Mauban, Quezon. Sometime in 1980, Jose, together with his friends Jimmy Yu
(Jimmy) and Norberto Uy (Norberto), formed a partnership to engage in the trucking
business. Initially, with a contribution of P50,000.00 each, they purchased a truck to
be used in the hauling and transport of lumber of the sawmill. Jose managed the
operations of this trucking business until his death on August 15, 1981. Thereafter,
Jose's heirs, including Elfledo, and partners agreed to continue the business under the
management of Elfledo. The shares in the partnership profits and income that formed
part of the estate of Jose were held in trust by Elfledo, with petitioners' authority for
Elfledo to use, purchase or acquire properties using said funds.
Petitioners also alleged that, at that time, Elfledo was a fresh commerce graduate
serving as his father's driver in the trucking business. He was never a partner or an
investor in the business and merely supervised the purchase of additional trucks

24 |Agency Partnership and Trust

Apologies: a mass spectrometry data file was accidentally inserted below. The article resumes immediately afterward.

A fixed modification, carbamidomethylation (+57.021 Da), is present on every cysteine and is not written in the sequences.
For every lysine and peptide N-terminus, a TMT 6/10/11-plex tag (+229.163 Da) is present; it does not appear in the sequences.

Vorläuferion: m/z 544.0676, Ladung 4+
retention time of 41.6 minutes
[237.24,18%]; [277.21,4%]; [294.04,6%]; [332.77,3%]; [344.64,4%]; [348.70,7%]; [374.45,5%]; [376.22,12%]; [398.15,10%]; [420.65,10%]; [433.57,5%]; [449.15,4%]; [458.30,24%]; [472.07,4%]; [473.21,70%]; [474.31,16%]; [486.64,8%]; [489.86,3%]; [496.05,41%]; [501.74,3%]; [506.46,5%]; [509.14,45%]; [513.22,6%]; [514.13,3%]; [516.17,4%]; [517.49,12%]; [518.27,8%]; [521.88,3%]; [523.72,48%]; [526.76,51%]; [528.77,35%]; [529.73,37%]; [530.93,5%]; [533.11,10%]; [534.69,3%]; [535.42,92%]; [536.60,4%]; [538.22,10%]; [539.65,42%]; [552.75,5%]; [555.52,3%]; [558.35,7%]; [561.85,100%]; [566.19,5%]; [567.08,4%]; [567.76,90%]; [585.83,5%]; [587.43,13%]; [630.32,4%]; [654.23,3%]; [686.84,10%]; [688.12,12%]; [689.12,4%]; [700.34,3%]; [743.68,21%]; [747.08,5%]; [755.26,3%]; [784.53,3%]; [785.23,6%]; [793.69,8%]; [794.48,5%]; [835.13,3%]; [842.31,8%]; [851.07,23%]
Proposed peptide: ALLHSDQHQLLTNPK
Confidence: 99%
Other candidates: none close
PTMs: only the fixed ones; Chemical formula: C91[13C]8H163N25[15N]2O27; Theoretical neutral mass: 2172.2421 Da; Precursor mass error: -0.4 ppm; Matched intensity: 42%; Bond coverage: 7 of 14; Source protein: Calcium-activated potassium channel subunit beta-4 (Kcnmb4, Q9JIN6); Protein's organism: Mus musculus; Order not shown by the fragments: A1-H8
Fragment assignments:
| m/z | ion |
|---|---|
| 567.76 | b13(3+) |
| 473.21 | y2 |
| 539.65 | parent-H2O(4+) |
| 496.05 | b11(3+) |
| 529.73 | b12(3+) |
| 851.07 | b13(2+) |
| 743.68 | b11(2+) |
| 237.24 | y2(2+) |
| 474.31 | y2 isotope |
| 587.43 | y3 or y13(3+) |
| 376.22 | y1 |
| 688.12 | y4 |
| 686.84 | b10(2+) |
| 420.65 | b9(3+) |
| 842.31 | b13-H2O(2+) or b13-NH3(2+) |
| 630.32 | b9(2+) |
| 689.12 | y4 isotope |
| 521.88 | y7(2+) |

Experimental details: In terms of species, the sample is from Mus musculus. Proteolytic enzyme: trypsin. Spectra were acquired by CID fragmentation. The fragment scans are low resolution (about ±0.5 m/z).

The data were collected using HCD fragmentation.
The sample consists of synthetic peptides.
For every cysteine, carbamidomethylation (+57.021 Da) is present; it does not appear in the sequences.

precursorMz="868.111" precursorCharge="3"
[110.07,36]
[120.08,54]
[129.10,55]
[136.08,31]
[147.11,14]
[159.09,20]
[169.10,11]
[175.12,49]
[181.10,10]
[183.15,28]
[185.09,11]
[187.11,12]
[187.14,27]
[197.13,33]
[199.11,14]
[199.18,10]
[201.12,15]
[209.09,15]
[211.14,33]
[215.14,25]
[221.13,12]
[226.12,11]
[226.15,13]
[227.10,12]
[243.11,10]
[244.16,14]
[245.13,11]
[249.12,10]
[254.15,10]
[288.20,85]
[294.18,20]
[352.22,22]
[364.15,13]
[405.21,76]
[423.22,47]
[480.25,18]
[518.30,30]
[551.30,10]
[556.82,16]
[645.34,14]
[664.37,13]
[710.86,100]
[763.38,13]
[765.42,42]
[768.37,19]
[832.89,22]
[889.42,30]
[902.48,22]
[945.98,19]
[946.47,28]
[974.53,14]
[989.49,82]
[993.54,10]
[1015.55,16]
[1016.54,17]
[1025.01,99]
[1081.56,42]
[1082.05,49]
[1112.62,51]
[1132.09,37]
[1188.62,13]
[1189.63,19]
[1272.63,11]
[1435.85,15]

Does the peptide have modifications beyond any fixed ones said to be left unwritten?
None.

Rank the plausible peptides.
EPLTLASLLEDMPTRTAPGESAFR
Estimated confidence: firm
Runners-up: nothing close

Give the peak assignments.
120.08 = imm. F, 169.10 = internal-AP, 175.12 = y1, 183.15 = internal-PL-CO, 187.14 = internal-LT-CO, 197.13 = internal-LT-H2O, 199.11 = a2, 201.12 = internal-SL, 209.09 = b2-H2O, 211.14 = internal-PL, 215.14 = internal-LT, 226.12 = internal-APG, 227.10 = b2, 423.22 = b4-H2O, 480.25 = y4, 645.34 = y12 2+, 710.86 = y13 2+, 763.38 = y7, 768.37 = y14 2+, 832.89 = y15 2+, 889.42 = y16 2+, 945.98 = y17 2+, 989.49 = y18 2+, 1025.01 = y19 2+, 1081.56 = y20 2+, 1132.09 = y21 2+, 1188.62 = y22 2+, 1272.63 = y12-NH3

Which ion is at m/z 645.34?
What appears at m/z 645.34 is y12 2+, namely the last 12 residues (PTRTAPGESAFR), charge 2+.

Respondent traversed petitioners' allegations and claimed that Elfledo was himself a
partner of Norberto and Jimmy. Respondent also claimed that per testimony of
Cresencia, sometime in 1980, Jose gave Elfledo P50,000.00 as the latter's capital in
an informal partnership with Jimmy and Norberto. When Elfledo and respondent got
married in 1981, the partnership only had one truck; but through the efforts of
Elfledo, the business flourished. Other than this trucking business, Elfledo, together
with respondent, engaged in other business ventures. Thus, they were able to buy
real properties and to put up their own car assembly and repair business. When
Norberto was ambushed and killed on July 16, 1993, the trucking business started to
falter. When Elfledo died on May 18, 1995 due to a heart attack, respondent talked to
Jimmy and to the heirs of Norberto, as she could no longer run the business. Jimmy
suggested that three out of the nine trucks be given to him as his share, while the
other three trucks be given to the heirs of Norberto. However, Norberto's wife,
Paquita Uy, was not interested in the vehicles. Thus, she sold the same to respondent,
who
paid
for
them
in
installments.